Similar to the City of Stockton – America is Bankrupt: Why and Who Pays?

Democracy and Power 104: Future Debt Burden

A government debt is a government claim against personal income and private property – an unpaid tax bill. —Hans F. Sennholz

Excessive spending and debilitating debt are integral to all modern democracies. Why? Elected politicians institute programs for current voters and shift the debt to future workers, even the unborn. 

Similar to the City of Stockton – America is Bankrupt:  Why and Who Pays?

“Government at every level lies about liabilities, from the halls of power in Washington to third-rate burgs such as Stockton …  But as somebody once said, “When the president does it, that means it isn’t illegal.”
– Kevin Williamson – National Review

Nearly every democratically-elected government has compounding financial problems.  Federal, state and municipal entities cannot pay their promised obligations.  Dangerously, democracies have three inherent flaws: 

1.    Elected politicians invariably bestow benefits (lavish healthcare, pensions and more) on current voters and push the costs on future workers.
2.    The public is ignorant of the nefarious machinations of politicians and special-interest groups, particularly government unions.
3.    Politicians are not punished for bad policies and decisions.

A bankruptcy judge observed in a recent ruling the unfunded government pensions that are wrecking havoc upon the citizens of Stockton, California:  “multi-decade, largely invisible pattern of above-market compensation for public employees.”  

The judge’s findings highlight the stated inherent flaws.  In the past, Stockton politicians bestowed lavish pensions on their most powerful supporters – government employees.  The public was ignorant of the invisible patterns of compensation, and the decision-makers (former politicians) were not penalized for bad decisions and policies.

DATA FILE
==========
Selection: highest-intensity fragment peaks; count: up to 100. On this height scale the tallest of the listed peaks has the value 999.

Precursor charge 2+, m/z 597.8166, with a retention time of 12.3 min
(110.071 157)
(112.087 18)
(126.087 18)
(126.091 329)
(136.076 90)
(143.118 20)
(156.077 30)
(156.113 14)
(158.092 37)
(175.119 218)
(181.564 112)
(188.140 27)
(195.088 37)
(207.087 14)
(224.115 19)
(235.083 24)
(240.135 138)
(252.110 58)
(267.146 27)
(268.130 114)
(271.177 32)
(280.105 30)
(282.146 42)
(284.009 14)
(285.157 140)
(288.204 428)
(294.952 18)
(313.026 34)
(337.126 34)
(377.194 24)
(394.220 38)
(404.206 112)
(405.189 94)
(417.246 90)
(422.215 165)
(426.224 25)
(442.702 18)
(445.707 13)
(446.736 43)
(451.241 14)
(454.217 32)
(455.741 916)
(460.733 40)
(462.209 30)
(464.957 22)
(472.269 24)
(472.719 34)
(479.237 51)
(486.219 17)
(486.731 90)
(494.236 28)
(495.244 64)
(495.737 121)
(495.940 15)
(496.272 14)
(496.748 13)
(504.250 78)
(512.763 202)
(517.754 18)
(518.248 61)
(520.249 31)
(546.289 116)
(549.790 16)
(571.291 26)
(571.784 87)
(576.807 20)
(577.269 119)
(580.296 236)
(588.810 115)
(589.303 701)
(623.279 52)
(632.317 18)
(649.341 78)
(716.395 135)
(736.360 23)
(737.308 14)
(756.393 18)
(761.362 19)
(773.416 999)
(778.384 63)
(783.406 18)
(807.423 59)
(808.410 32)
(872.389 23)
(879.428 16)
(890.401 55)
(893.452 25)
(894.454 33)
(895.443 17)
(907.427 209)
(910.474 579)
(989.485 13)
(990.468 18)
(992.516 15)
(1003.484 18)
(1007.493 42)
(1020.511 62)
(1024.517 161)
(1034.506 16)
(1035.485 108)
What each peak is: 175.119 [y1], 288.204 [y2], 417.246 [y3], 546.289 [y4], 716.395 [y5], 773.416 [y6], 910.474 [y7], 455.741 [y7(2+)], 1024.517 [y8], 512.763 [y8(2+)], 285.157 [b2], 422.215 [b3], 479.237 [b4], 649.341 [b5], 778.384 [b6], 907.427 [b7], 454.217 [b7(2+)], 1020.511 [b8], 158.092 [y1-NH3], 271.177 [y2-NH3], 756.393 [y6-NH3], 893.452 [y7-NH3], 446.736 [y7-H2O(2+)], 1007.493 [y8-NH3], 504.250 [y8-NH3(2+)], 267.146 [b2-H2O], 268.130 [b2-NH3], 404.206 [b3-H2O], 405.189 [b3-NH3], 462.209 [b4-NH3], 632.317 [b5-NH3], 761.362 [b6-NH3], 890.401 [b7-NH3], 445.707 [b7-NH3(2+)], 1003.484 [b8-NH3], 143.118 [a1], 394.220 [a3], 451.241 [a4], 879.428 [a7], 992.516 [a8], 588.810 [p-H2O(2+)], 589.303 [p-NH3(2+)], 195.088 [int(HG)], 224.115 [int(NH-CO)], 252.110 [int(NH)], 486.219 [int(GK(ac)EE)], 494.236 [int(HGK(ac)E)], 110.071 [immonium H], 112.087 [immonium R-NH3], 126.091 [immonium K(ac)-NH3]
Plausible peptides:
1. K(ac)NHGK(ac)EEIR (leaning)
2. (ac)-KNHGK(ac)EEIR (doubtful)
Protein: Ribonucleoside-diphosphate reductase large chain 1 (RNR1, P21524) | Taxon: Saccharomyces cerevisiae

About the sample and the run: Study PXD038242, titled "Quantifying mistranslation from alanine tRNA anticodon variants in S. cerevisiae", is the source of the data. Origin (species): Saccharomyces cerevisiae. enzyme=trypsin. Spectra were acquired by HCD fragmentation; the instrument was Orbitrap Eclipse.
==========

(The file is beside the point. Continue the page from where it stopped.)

So, who pays?  The citizens of Stockton are already damaged by past decisions and present debt.  For example the police force was cut by 25% and crime has increased. 

Who will ultimately pay?  A bankruptcy judge will decide.  Basically, there are four solutions; municipal bond holders are wiped out (which will not be enough to completely solve the problem), pension benefits are reduced, taxes are increased, or a combination of the three.

If pensions are reduced, loyal retirees will be defrauded by policies and decisions of (mostly) former politicians.  If taxes are increased to pay promised pensions, the residents of Stockton are victims of bad  decisions by (mostly) retired politicians. Citizens of democratically elected governments be warned, Stockton is not an isolated case.  Steven Malanga of the Manhattan Institute asserts that states and local governments have over $7 tillion of under funded promised pension benefits.   Additionally, the federal government must reduce benefits or increase taxes to pay for Social Security and Medicare.

Again, unfunded government promises are integral to all democracies – Greece, California, Ireland, Illinois, the USA and most democracies.  Perilously, government debt is the issue of our time, and must be addressed at every level of government – national, state, and municipal.  Structural restraints on government must be imposed.  Legislative and constitutional changes must occur. 

1.    Debt limits must be imposed.  For example, Poland has a debt to GDP limit of 60%.  This should be considered for the federal government. [Read:  Government Debt – Does American Need a Constitutionally Defined Debt Limit?]
2.    Politicians voting for policies that exceed legally defined debt limits must be financially liable for the debt burden they create. 

These changes will only occur when citizens become aware of the immoral burden elected politicians have imposed upon future generations.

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